Review of the MSI MPG Gungnir 300R Airflow Case

Upon examination of the MSI MPG Gungnir 300R Airflow case, it is apparent that this model embodies a more compact and budget-friendly design compared to its predecessor, the MEG Prospect 700R. Despite sharing some core aspects such as enhanced airflow and modular components, the 300R boasts a more accessible price point of around £160, which may cater to a broader audience. Is this case truly worth its asking price? Let’s delve deeper into its features and performance.

The MEG Prospect 700R. This New MSI MPG Gungnir 300R Airflow Shares some basic DNA of the 700R like high airflow panels and some modular parts. It’s cheaper and smaller, appealing to a broader audience, but is it worth the £160 asking price?


00:00 Commencement
00:49 Unveiling the 300R
01:54 Closer inspection
03:08 Front I/O panel
03:24 Fan and radiator compatibility
05:01 CPU and motherboard support
06:32 Graphics card stand flexibility
07:54 Cutouts and GPU aid
09:04 Rear panel overview
09:31 Storage possibilities
10:44 PSU accommodation
11:27 Wiring and ARGB/Fan controls
11:56 Front, top, and bottom aspects
13:33 Supplementary items and wire organization panel
14:14 Assembling hardware
15:44 Final assembly
17:39 Thermal efficiency
19:02 Evaluation by James
20:22 Concerns, pricing, and conclusion

Key Features of the MSI MPG Gungnir 300R Airflow:

  • Exceptional cooling potential supporting up to 10 fans of varying sizes, dual 360mm radiators, and 80mm of top space for push-pull radiator setups.
  • A toggleable PCIe bracket allowing swift conversion from 7 horizontal to 4 vertical PCIe slots.
  • Includes three pre-installed 120mm ARGB fans and a six-port ARGB/fan hub.
  • The versatile omnidirectional graphics card stand can be adjusted to accommodate various graphics card orientations.


  • Case Type: Mid-Tower
  • Dimensions: 505 x 235 x 510 mm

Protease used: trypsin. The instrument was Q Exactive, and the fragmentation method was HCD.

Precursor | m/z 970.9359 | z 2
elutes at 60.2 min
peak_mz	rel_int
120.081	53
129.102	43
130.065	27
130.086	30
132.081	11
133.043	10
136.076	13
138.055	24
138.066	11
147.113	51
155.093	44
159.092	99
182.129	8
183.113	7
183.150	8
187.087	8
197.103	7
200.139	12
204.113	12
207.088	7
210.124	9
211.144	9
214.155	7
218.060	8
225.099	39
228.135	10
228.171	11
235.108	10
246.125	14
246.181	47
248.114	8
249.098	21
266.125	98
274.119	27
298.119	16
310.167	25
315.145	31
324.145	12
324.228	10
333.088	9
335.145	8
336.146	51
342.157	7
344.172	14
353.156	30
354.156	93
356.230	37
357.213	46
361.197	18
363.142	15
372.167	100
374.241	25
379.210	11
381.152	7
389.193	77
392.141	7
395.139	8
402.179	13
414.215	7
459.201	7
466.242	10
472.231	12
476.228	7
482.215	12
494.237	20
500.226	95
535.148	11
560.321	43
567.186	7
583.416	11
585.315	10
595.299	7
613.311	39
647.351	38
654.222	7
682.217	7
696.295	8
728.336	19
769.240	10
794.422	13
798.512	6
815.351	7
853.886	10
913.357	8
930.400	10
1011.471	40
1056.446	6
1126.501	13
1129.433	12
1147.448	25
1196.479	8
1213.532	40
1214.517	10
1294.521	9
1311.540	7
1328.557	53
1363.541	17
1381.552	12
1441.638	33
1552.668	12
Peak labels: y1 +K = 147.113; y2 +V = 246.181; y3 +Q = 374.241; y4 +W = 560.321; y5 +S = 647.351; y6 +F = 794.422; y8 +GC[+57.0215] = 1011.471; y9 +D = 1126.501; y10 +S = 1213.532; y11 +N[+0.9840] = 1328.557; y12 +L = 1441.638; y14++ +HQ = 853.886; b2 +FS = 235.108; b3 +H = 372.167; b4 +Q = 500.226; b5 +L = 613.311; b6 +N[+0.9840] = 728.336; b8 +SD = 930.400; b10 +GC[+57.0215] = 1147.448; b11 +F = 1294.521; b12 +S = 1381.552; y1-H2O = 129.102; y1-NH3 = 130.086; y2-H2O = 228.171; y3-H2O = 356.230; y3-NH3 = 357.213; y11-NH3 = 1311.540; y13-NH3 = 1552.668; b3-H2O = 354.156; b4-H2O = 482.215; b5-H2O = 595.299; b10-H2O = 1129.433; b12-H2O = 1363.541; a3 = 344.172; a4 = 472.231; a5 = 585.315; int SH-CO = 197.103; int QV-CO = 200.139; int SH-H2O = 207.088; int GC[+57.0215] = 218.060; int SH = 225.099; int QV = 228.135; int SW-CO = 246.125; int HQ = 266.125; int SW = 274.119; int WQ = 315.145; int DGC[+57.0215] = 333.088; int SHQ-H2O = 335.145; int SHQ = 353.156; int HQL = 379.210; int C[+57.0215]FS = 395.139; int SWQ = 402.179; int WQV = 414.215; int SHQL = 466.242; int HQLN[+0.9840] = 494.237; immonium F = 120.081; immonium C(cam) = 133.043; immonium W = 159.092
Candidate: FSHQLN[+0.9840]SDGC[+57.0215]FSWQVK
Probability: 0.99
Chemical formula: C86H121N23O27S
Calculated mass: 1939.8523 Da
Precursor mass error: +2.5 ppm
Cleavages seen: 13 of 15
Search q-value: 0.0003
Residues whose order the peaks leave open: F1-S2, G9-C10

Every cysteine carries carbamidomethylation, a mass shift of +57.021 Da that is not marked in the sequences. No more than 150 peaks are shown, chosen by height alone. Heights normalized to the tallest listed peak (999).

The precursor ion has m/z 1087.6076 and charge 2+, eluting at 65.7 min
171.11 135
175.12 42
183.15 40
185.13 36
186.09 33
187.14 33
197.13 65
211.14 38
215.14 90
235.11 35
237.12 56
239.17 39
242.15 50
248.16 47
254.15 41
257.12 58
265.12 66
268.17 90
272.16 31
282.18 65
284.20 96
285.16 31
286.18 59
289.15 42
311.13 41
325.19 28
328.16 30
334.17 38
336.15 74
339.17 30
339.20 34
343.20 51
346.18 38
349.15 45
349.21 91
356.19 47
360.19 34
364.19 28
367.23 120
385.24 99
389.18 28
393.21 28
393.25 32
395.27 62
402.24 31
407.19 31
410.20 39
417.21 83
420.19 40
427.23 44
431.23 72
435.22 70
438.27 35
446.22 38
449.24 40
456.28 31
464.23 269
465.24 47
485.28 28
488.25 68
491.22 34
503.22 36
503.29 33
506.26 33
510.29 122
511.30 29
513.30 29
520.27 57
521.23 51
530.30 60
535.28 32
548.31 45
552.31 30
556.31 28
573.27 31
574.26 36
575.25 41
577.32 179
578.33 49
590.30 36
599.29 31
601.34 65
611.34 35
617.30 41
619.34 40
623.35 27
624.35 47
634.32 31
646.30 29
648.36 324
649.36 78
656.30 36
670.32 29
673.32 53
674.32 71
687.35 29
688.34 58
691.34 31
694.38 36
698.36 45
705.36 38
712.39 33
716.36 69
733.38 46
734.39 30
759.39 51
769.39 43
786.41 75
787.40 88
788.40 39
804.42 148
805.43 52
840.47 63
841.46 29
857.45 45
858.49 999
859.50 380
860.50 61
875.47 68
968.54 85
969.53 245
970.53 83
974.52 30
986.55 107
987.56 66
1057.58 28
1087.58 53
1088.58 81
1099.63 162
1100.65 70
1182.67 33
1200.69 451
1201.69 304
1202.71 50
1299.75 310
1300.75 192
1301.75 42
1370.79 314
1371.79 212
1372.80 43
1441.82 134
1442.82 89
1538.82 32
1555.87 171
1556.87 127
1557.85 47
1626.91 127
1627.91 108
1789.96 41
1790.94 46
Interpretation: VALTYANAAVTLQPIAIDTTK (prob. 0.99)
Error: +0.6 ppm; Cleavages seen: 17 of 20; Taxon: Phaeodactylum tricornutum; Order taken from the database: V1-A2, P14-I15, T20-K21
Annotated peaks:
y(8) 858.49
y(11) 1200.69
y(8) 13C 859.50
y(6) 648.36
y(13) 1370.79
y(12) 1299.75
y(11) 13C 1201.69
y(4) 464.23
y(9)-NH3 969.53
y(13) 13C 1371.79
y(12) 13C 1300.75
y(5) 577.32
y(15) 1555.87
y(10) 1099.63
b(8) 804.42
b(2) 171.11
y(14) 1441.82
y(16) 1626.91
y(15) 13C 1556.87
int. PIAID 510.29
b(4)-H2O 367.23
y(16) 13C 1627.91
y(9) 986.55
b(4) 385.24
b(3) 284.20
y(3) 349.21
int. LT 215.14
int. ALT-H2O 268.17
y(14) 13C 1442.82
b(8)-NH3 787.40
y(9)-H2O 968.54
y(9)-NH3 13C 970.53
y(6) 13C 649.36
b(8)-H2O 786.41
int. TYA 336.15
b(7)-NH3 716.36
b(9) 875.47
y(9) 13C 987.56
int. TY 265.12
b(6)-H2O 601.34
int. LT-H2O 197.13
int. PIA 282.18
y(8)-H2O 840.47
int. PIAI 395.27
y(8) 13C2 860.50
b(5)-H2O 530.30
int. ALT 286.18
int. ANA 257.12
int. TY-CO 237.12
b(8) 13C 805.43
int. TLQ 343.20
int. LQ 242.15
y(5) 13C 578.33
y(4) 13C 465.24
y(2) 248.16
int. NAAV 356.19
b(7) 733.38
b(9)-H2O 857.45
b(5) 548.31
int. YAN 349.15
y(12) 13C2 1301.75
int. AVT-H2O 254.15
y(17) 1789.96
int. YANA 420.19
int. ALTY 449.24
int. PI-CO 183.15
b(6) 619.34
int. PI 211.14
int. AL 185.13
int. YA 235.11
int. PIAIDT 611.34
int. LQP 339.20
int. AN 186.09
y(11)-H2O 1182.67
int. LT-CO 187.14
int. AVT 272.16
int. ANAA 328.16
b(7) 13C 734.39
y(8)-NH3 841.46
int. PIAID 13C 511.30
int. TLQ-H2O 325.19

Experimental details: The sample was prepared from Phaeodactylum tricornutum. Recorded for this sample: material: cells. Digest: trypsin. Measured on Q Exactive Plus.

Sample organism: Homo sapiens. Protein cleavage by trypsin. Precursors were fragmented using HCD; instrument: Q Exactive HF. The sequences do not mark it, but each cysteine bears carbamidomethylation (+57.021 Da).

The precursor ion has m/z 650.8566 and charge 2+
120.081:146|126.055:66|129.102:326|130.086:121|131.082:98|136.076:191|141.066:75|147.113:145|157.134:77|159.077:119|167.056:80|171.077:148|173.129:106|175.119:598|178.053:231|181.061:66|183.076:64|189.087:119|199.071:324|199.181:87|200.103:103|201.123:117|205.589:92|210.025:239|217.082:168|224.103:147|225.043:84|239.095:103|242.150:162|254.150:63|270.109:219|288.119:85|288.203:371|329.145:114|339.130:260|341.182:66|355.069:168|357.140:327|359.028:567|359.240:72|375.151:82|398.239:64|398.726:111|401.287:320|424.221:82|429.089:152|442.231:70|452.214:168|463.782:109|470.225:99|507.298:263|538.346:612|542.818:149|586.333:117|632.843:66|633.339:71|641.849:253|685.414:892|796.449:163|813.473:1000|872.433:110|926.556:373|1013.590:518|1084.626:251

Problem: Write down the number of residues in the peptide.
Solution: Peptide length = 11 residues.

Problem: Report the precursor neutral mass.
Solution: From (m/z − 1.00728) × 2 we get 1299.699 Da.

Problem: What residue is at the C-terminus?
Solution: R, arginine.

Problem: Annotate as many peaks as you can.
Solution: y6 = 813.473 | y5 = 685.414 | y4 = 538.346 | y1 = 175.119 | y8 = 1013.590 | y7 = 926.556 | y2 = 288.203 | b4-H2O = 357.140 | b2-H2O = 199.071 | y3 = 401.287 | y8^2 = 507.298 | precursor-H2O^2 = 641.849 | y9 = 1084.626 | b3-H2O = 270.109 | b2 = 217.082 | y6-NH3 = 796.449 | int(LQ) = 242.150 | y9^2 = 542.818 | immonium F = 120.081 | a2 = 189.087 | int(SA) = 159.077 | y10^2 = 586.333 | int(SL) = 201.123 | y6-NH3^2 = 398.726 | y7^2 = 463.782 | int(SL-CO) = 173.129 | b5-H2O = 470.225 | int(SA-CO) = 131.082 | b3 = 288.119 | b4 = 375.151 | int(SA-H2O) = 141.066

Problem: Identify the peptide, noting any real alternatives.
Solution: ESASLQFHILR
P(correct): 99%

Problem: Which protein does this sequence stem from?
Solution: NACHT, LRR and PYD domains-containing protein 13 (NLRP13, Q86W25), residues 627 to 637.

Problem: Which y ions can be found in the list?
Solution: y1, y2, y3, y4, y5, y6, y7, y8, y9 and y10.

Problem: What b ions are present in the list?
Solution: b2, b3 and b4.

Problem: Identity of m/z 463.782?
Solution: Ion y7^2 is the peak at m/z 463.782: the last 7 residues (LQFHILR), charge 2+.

• Material: Steel / Plastic
  • Motherboard Support: E-ATX(up to 280 x 305 mm) ATX / M-ATX / ITX
  • Expansion Slots: 7 Horizontal (4 vertical)
  • Storage Bays: 6 x 2.5”, 2 x 2.5” / 3.5”
  • Max GPU Length: 360mm
  • Max CPU Cooler Height: 175mm
  • Max PSU Size: Above 220mm
  • Fan Support: 3x 120 mm / 3x 140 mm (Front) 3x 120 mm / 2x 140 mm (Top) N/A (Side) 2 x 120mm (Bottom/PSU Shroud) 1x 120 mm / 1x 140 mm (Rear)
  • Pre-installed fans: 3 x 120mm (Front) 1 x 120mm (Rear)
  • Radiator Support: 120 / 140 / 240 / 280 / 360 mm (Top) 120 / 140 / 240 / 280 / 360 mm (Front) 120 / 140 mm (Rear)
  • Dust Filters: Top, Floor, R/H Side
  • Front I/O: 2x USB 3.2 Gen 1 Type-A, 1x USB 3.2 Gen 2×2 Type-C, 2 x 3.5mm Mic-In / Audio-Out, LED Switch Button, Reset Button, Power Button

Thermal Proficiency Testing

In order to replicate thermal demands accurately, we conduct the Cinebench R23 multi-thread benchmark and 3DMark Speed Way stress test concurrently in a loop for 30 minutes to fully load the system. This enables the CPU and GPU to reach a consistent steady-state temperature. By analyzing this data, we can compare how effectively the system manages thermal demands and assess peak noise levels.

Thermal performance is evaluated with the case in various configurations, including default settings, removal of the tempered glass left-hand side panel, and elimination of the front panel to observe their impact on CPU and GPU temperatures. Only stock case fans are utilized during testing unless stated otherwise. All water pumps operate at maximum RPM, and fans adhere to a custom RPM curve set by the motherboard software/BIOS.